Similarly labored is the plaintiff's argument that the district court erred in misapplying the "obvious to try" test. Plaintiff asserts that the "findings that involve the `obvious to try' test are not responsive to this Court's questions." We find this contention difficult to understand, for the third question asked by us, with which plaintiff finds no defect, was answered by a simple affirmative by the district court. Plaintiff elsewhere indicates that it is referring to comments or questions by the court during trial, the criticism again being that the court was calling for appraisal with the benefit of hindsight. Here, too, the time frame was by no means clearly in the present, and now objecting counsel made no effort to clarify. In any event, it is clear that the thrust of the inquiries at trial was the obviousness of applying the specific method, as distinguished from a general direction of experimentation, taught by the German patent to substantially equivalent known alloys, Koppers Company v. Foster Grant Co., 396 F.2d 370, 372 (1st Cir. 1968). The factual teaching is that the unconventional tempering compensated for prior overheating; the inference following from such fact is that substantially equivalent or similar alloys would react the same way. "[S]uch an inference of fact may, at times, be enough to justify drawing the ultimate conclusion of law that the claimed subject matter as a whole would have been obvious under section 103." Application of Marzocchi, 439 F.2d 220, 223 (C.C.P.A., 1971).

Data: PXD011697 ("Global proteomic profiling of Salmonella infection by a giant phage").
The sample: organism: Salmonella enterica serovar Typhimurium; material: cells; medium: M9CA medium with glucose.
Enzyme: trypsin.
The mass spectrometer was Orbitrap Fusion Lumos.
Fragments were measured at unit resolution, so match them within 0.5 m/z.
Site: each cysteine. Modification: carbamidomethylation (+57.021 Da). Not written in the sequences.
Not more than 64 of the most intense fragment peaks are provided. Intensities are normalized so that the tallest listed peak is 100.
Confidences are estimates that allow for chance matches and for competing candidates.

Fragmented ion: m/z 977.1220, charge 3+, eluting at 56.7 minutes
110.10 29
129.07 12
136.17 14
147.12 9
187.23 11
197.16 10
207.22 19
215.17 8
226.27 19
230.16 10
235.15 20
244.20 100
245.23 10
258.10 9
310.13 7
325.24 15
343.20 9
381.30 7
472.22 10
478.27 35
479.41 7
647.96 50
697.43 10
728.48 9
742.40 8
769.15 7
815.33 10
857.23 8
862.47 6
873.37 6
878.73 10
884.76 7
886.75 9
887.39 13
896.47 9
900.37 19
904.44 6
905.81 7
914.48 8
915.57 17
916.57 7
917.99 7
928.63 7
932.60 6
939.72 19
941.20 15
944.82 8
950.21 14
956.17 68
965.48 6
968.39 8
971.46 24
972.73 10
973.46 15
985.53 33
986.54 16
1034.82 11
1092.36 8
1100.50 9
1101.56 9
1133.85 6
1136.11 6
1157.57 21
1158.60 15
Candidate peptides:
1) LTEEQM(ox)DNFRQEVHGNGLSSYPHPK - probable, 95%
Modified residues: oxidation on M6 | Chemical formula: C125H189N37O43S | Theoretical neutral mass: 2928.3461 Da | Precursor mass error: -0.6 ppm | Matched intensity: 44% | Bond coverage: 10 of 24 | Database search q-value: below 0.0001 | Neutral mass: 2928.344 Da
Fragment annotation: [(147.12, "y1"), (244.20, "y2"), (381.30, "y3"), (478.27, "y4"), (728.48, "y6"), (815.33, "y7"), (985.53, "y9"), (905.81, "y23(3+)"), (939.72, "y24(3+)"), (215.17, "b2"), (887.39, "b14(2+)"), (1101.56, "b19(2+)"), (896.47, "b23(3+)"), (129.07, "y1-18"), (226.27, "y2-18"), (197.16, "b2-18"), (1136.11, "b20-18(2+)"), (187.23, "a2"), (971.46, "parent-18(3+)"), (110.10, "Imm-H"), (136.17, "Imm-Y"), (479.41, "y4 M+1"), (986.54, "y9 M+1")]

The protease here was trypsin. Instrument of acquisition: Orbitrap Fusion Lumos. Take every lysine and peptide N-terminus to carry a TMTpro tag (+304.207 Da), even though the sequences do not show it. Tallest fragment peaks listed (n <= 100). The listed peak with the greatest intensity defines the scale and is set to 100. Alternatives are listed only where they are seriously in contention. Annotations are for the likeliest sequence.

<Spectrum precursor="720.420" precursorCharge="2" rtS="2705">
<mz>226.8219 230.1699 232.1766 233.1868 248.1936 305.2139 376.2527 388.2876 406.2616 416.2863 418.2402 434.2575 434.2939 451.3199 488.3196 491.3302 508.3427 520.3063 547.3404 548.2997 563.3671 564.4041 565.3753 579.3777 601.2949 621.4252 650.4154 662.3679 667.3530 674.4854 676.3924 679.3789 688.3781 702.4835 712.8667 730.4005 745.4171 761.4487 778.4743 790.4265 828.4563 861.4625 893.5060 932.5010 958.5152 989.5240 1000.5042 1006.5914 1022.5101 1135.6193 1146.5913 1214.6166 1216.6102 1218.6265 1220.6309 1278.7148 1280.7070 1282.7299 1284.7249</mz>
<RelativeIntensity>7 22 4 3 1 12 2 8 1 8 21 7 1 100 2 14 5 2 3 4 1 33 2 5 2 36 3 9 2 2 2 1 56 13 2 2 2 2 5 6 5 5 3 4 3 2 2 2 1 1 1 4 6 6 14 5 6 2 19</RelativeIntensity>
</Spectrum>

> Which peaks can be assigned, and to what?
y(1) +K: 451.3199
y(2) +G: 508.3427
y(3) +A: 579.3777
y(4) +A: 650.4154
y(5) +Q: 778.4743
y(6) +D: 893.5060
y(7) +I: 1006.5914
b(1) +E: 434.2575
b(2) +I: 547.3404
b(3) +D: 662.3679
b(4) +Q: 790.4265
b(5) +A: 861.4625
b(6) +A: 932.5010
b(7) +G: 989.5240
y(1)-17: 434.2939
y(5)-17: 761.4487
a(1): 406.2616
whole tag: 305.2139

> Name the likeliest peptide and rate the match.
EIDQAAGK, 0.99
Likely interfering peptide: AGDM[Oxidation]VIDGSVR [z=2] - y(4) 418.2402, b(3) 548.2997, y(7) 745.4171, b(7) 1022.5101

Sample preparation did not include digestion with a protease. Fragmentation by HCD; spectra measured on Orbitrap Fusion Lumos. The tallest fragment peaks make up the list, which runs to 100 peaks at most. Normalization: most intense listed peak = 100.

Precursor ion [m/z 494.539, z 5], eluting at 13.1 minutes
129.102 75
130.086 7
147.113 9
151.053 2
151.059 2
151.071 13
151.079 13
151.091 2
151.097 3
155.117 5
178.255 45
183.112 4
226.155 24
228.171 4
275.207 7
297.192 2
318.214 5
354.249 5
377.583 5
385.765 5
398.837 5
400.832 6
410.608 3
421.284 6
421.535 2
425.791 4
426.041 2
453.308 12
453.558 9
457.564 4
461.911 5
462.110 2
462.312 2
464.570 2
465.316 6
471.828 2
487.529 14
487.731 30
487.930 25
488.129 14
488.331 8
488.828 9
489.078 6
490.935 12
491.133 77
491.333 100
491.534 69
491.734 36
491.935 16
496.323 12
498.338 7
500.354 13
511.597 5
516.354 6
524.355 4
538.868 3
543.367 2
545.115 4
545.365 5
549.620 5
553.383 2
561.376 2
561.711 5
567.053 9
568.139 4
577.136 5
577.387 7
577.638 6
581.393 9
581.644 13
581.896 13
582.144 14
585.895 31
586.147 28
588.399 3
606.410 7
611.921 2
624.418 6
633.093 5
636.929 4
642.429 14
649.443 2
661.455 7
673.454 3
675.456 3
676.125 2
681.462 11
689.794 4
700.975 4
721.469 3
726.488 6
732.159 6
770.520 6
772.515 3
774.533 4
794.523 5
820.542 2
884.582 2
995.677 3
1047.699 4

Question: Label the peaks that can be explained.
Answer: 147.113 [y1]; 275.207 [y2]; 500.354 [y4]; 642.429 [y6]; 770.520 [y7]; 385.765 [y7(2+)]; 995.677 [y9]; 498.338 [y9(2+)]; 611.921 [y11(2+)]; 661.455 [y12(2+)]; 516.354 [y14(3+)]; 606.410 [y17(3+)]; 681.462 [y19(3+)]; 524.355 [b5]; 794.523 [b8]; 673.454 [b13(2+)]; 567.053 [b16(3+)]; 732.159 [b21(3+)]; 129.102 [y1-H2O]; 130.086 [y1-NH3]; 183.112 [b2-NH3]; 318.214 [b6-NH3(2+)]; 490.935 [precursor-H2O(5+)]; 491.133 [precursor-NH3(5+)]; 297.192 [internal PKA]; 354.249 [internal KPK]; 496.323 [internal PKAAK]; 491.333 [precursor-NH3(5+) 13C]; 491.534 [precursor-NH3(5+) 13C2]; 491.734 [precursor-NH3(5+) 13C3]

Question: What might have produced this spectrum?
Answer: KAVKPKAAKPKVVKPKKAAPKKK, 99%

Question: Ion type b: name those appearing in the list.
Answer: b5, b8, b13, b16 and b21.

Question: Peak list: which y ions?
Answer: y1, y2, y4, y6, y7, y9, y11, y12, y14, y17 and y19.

One argument of greater substance is based on the testimony of one of plaintiff's employees, Brabec, who had conducted tests on a steel resembling one described in the German patent and on No. 6150. The test results, testified to but not documented, showed that the tempering process after overheating taught by the German patent increased the resistance to fatigue of No. 6150 but decreased the resistance of the German-type steel. The argument is that the tests show the German patent to be inoperable and hence of no relevance to obviousness. While the tests indeed demonstrated that the German process worked better with No. 6150 than with one of the steels described in the German patent, we do not draw the conclusion that the German patent did not work with the German-type steel. The difficulty lies in comparing a highly heated but moderately tempered steel — which, as Brabec himself testified, while hard enough to cut, had saw teeth too brittle for use — with a highly heated and unconventionally tempered steel — which was neither too soft nor too brittle. The latter, indeed, seems to us to be usable as a band saw blade. That its resistance to fatigue was somewhat less than a steel which would not be usable does not impress us except perhaps as some indication that the German tempering process did not "fully" compensate for initial overheating. In sum, even if Brabec's testimony were the only evidence in the case, we would not be disposed to conclude that a single purpose test on only one of two described steels proved overall inoperability of the German patent.